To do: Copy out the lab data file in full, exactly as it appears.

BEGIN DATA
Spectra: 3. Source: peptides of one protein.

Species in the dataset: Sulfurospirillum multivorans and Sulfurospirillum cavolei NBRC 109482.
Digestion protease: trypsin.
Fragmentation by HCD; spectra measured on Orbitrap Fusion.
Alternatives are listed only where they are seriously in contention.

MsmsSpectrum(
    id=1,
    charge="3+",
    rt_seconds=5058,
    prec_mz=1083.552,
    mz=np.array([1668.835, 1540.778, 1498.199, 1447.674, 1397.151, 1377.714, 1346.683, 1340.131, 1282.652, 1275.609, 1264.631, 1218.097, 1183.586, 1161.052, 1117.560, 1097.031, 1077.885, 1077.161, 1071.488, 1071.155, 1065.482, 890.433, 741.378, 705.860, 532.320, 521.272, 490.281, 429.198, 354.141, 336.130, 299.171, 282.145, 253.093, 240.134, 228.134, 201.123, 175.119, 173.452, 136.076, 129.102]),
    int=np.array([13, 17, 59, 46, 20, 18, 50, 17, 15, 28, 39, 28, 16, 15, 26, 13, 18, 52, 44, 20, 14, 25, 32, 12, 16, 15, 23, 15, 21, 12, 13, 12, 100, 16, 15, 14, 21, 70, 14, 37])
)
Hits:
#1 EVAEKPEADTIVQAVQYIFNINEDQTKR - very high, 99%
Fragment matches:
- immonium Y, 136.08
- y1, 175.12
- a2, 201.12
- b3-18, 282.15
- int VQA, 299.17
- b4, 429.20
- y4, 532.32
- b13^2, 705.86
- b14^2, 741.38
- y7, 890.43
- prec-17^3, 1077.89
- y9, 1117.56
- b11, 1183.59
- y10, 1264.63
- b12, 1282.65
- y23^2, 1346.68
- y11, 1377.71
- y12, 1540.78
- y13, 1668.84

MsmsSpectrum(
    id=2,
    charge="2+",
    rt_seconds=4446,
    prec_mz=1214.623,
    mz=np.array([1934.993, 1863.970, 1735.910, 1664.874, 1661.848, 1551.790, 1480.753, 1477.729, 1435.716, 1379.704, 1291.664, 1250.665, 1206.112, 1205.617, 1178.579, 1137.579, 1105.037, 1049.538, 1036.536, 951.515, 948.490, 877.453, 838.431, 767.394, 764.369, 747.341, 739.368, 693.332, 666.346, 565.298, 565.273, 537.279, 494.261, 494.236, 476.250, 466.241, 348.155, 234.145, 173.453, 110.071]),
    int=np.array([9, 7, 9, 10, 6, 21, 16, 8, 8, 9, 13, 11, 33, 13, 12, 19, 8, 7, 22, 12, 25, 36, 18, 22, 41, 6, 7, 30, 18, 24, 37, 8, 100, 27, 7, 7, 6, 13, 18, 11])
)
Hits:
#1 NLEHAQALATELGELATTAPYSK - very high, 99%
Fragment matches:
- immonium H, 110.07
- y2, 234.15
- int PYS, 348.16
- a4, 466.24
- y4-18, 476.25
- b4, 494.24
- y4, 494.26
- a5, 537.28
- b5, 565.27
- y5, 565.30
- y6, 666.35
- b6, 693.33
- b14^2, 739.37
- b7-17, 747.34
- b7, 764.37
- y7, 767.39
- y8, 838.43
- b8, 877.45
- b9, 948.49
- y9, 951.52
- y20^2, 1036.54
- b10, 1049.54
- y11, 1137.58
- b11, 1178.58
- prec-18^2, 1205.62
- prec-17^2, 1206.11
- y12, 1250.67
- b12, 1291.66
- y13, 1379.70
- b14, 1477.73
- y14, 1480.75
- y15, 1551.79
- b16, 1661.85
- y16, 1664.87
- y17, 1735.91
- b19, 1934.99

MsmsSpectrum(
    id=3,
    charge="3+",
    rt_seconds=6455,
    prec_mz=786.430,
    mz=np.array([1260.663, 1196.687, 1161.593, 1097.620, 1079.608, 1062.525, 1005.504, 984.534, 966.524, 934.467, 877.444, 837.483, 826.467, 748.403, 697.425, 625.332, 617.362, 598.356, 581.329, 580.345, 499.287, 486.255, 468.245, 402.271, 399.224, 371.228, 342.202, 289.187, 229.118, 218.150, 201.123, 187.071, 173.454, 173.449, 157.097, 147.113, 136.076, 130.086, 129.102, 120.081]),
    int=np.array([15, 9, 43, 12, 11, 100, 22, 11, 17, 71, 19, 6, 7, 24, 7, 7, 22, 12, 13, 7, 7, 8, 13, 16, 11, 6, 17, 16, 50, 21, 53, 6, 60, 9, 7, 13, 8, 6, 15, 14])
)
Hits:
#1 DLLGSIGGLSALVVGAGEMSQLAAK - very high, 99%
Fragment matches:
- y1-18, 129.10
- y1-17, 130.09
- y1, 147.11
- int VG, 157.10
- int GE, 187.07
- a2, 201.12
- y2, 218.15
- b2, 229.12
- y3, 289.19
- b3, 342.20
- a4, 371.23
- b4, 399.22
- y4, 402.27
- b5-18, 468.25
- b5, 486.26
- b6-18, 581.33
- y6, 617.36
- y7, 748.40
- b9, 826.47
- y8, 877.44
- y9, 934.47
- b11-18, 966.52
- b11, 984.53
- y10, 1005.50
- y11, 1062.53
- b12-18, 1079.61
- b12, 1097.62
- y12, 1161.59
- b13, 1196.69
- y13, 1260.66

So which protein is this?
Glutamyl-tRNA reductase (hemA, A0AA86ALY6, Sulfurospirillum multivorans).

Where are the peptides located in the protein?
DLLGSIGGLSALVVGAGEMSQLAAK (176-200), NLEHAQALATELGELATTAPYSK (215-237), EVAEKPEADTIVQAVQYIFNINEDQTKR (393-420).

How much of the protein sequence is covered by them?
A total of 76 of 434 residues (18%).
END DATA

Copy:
Spectra: 3. Source: peptides of one protein.

Species in the dataset: Sulfurospirillum multivorans and Sulfurospirillum cavolei NBRC 109482.
Digestion protease: trypsin.
Fragmentation by HCD; spectra measured on Orbitrap Fusion.
Alternatives are listed only where they are seriously in contention.

MsmsSpectrum(
    id=1,
    charge="3+",
    rt_seconds=5058,
    prec_mz=1083.552,
    mz=np.array([1668.835, 1540.778, 1498.199, 1447.674, 1397.151, 1377.714, 1346.683, 1340.131, 1282.652, 1275.609, 1264.631, 1218.097, 1183.586, 1161.052, 1117.560, 1097.031, 1077.885, 1077.161, 1071.488, 1071.155, 1065.482, 890.433, 741.378, 705.860, 532.320, 521.272, 490.281, 429.198, 354.141, 336.130, 299.171, 282.145, 253.093, 240.134, 228.134, 201.123, 175.119, 173.452, 136.076, 129.102]),
    int=np.array([13, 17, 59, 46, 20, 18, 50, 17, 15, 28, 39, 28, 16, 15, 26, 13, 18, 52, 44, 20, 14, 25, 32, 12, 16, 15, 23, 15, 21, 12, 13, 12, 100, 16, 15, 14, 21, 70, 14, 37])
)
Hits:
#1 EVAEKPEADTIVQAVQYIFNINEDQTKR - very high, 99%
Fragment matches:
- immonium Y, 136.08
- y1, 175.12
- a2, 201.12
- b3-18, 282.15
- int VQA, 299.17
- b4, 429.20
- y4, 532.32
- b13^2, 705.86
- b14^2, 741.38
- y7, 890.43
- prec-17^3, 1077.89
- y9, 1117.56
- b11, 1183.59
- y10, 1264.63
- b12, 1282.65
- y23^2, 1346.68
- y11, 1377.71
- y12, 1540.78
- y13, 1668.84

MsmsSpectrum(
    id=2,
    charge="2+",
    rt_seconds=4446,
    prec_mz=1214.623,
    mz=np.array([1934.993, 1863.970, 1735.910, 1664.874, 1661.848, 1551.790, 1480.753, 1477.729, 1435.716, 1379.704, 1291.664, 1250.665, 1206.112, 1205.617, 1178.579, 1137.579, 1105.037, 1049.538, 1036.536, 951.515, 948.490, 877.453, 838.431, 767.394, 764.369, 747.341, 739.368, 693.332, 666.346, 565.298, 565.273, 537.279, 494.261, 494.236, 476.250, 466.241, 348.155, 234.145, 173.453, 110.071]),
    int=np.array([9, 7, 9, 10, 6, 21, 16, 8, 8, 9, 13, 11, 33, 13, 12, 19, 8, 7, 22, 12, 25, 36, 18, 22, 41, 6, 7, 30, 18, 24, 37, 8, 100, 27, 7, 7, 6, 13, 18, 11])
)
Hits:
#1 NLEHAQALATELGELATTAPYSK - very high, 99%
Fragment matches:
- immonium H, 110.07
- y2, 234.15
- int PYS, 348.16
- a4, 466.24
- y4-18, 476.25
- b4, 494.24
- y4, 494.26
- a5, 537.28
- b5, 565.27
- y5, 565.30
- y6, 666.35
- b6, 693.33
- b14^2, 739.37
- b7-17, 747.34
- b7, 764.37
- y7, 767.39
- y8, 838.43
- b8, 877.45
- b9, 948.49
- y9, 951.52
- y20^2, 1036.54
- b10, 1049.54
- y11, 1137.58
- b11, 1178.58
- prec-18^2, 1205.62
- prec-17^2, 1206.11
- y12, 1250.67
- b12, 1291.66
- y13, 1379.70
- b14, 1477.73
- y14, 1480.75
- y15, 1551.79
- b16, 1661.85
- y16, 1664.87
- y17, 1735.91
- b19, 1934.99

MsmsSpectrum(
    id=3,
    charge="3+",
    rt_seconds=6455,
    prec_mz=786.430,
    mz=np.array([1260.663, 1196.687, 1161.593, 1097.620, 1079.608, 1062.525, 1005.504, 984.534, 966.524, 934.467, 877.444, 837.483, 826.467, 748.403, 697.425, 625.332, 617.362, 598.356, 581.329, 580.345, 499.287, 486.255, 468.245, 402.271, 399.224, 371.228, 342.202, 289.187, 229.118, 218.150, 201.123, 187.071, 173.454, 173.449, 157.097, 147.113, 136.076, 130.086, 129.102, 120.081]),
    int=np.array([15, 9, 43, 12, 11, 100, 22, 11, 17, 71, 19, 6, 7, 24, 7, 7, 22, 12, 13, 7, 7, 8, 13, 16, 11, 6, 17, 16, 50, 21, 53, 6, 60, 9, 7, 13, 8, 6, 15, 14])
)
Hits:
#1 DLLGSIGGLSALVVGAGEMSQLAAK - very high, 99%
Fragment matches:
- y1-18, 129.10
- y1-17, 130.09
- y1, 147.11
- int VG, 157.10
- int GE, 187.07
- a2, 201.12
- y2, 218.15
- b2, 229.12
- y3, 289.19
- b3, 342.20
- a4, 371.23
- b4, 399.22
- y4, 402.27
- b5-18, 468.25
- b5, 486.26
- b6-18, 581.33
- y6, 617.36
- y7, 748.40
- b9, 826.47
- y8, 877.44
- y9, 934.47
- b11-18, 966.52
- b11, 984.53
- y10, 1005.50
- y11, 1062.53
- b12-18, 1079.61
- b12, 1097.62
- y12, 1161.59
- b13, 1196.69
- y13, 1260.66

So which protein is this?
Glutamyl-tRNA reductase (hemA, A0AA86ALY6, Sulfurospirillum multivorans).

Where are the peptides located in the protein?
DLLGSIGGLSALVVGAGEMSQLAAK (176-200), NLEHAQALATELGELATTAPYSK (215-237), EVAEKPEADTIVQAVQYIFNINEDQTKR (393-420).

How much of the protein sequence is covered by them?
A total of 76 of 434 residues (18%).